You fill a lot of roles at the Birdsell Project—you’re a working artist yourself, but you also run the show. How does working on the administrative side of an arts organization shape your own practice? Or is it just giving you less time to work on things?
Having less time has actually been a good influence on me because it’s forced me to be more decisive—I have to be more efficient in my process. At the same time, I think it’s been necessary to have the art process, because it is very different from the administrative side, and it gives me a chance to really slow down again. In addition, looking at so many people’s work and reading what they have to say about their art has been a really nice way of relating to other artists and thinking more about what people here in the city are making. It’s made art-making a less solitary process.
You and the rest of the Birdsell crew have already done an incredible job of bringing the art scene you want to see in South Bend here by starting this really impressive project. What do you like about the state of the arts here, and what opportunities would you like to see for South Bend artists?
There are a lot of people doing interesting things for the arts, and it does feel like a supportive community already. When we started the Birdsell Project, there were a couple of people who said, “You guys are crazy, what are you doing,” but overwhelmingly people have been really supportive and interested in getting involved. I think the fact that Steve Mihaljevic (Owner of the Birdsell Mansion) and David Matthews (Owner of the Commerce Center) are willing to let us use their buildings for this project, shows the kind of opportunities and support that do exist in this community. And what we quickly learned during the application process for the first show was how many artists there are in South Bend who are making really interesting work. We really owe the success of our first show, and this project, to all the artists who participated and the incredible work they installed.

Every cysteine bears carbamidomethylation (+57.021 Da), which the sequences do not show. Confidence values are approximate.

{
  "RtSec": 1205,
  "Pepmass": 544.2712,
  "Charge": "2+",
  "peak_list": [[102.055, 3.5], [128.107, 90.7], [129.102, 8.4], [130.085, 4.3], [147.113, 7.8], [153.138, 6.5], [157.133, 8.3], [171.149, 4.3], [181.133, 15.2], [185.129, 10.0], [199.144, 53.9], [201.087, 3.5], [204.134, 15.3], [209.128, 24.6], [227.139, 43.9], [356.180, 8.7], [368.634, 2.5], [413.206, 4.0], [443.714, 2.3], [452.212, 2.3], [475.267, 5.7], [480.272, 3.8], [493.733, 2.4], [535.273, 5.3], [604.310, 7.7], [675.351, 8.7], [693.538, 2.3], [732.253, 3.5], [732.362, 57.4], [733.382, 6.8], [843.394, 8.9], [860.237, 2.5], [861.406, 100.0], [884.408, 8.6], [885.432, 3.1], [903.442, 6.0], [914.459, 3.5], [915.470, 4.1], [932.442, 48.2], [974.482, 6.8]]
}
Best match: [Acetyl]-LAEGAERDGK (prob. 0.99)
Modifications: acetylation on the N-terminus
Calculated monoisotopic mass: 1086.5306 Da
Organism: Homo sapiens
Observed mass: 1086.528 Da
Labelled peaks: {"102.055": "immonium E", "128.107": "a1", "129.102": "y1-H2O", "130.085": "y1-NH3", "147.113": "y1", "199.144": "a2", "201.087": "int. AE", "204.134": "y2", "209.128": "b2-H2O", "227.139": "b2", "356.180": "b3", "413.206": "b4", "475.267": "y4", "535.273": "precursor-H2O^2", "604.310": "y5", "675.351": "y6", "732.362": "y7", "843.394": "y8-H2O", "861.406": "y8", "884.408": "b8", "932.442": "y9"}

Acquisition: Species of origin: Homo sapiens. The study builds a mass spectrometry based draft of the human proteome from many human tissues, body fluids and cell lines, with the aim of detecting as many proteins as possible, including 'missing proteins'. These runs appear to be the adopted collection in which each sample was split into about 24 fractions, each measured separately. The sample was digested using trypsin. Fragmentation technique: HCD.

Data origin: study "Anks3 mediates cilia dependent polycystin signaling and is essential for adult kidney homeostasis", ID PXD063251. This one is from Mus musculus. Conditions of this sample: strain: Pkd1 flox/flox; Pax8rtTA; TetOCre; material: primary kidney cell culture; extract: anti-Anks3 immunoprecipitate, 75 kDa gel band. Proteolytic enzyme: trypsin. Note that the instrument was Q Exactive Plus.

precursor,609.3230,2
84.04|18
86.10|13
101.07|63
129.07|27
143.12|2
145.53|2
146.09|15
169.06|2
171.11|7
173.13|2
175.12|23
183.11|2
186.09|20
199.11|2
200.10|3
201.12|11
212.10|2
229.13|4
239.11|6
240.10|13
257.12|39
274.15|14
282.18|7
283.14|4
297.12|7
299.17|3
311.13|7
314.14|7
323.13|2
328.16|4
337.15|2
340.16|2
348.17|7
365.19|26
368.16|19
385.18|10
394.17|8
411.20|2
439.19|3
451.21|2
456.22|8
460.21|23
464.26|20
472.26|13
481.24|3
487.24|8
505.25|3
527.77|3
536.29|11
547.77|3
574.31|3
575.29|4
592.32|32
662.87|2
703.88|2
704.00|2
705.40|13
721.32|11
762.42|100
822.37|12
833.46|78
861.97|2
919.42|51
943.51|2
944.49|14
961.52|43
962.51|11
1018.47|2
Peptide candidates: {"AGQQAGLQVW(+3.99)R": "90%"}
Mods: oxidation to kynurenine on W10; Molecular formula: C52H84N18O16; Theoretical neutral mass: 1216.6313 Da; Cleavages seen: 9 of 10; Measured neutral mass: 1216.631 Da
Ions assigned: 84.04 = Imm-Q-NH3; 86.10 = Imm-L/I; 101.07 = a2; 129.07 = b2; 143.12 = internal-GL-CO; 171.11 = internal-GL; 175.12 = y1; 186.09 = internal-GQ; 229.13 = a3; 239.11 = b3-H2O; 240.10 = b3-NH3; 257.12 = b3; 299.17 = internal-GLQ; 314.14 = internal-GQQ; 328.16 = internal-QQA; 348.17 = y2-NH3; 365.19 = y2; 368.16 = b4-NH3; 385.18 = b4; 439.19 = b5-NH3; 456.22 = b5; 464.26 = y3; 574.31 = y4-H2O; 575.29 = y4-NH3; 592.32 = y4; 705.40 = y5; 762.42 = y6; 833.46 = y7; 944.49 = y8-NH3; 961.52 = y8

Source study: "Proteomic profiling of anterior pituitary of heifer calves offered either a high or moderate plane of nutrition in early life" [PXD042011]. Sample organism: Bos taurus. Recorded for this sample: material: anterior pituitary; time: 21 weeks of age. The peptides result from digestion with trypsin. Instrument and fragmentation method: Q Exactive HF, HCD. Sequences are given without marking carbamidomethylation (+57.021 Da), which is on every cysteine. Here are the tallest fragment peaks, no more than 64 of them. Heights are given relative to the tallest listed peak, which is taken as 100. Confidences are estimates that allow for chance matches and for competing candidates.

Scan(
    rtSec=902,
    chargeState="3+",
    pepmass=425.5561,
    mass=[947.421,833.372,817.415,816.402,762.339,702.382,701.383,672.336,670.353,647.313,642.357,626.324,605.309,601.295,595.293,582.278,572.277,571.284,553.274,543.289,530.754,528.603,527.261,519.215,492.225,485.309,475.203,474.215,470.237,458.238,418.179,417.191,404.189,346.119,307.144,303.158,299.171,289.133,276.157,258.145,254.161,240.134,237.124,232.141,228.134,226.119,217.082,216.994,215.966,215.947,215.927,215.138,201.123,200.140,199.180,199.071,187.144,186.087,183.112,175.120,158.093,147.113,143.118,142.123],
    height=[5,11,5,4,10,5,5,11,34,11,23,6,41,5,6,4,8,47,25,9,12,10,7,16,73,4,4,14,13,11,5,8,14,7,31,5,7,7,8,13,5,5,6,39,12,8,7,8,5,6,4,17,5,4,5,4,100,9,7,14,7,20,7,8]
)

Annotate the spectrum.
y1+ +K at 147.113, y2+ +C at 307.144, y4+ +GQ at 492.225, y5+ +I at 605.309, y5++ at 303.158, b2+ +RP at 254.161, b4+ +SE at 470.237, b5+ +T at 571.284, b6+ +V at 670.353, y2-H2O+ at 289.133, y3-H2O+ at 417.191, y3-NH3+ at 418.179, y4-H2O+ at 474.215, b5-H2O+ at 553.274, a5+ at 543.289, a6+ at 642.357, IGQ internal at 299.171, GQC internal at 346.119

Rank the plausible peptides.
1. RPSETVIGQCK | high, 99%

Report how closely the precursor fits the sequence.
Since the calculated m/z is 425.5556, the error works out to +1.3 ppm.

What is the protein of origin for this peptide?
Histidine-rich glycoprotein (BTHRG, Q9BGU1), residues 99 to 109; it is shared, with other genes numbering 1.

In South Bend there are so many exciting opportunities for repurposing unused buildings here. People have been doing this already–we’re definitely not the first ones. Colfax Campus and Notre Dame Center for Art and Culture are both in rehabbed buildings that are now art spaces. Lang Lab influenced us a lot. In terms of opportunities for artists, there are a lot of connections between the South Bend art scene and the universities, but I think there’s always room for more. Also, I think creating opportunities for emerging artists and finding ways to connect people who are already working is important. And by just jumping into this, not really knowing what we’re doing but learning it along the way, my hope is that it’ll influence other people to do similar things.
What’s the most ridiculous thing you’re willing to share from behind the scenes with the Birdsell Project?
Since we’re very short on funds we decided to cater the closing reception for the Birdsell installation ourselves. We borrowed the Purple Porch Coop’s kitchen after they closed at night, which meant starting cooking at 9pm. The day before the reception, we were up until 5:30am making food. And then we brought it all back to my family’s house and stuffed it in the refrigerator, and my brother proceeded to accidentally eat half of our desserts. He ate all the brownies that were meant for the whole reception. We found him very ill-feeling the next morning, so then my mom ended up jumping in and making a ridiculous amount of brownies. But it worked out, and people liked the food!
Photo credit: Nalani Stolz, Peter Ringenberg, and Leah Gallant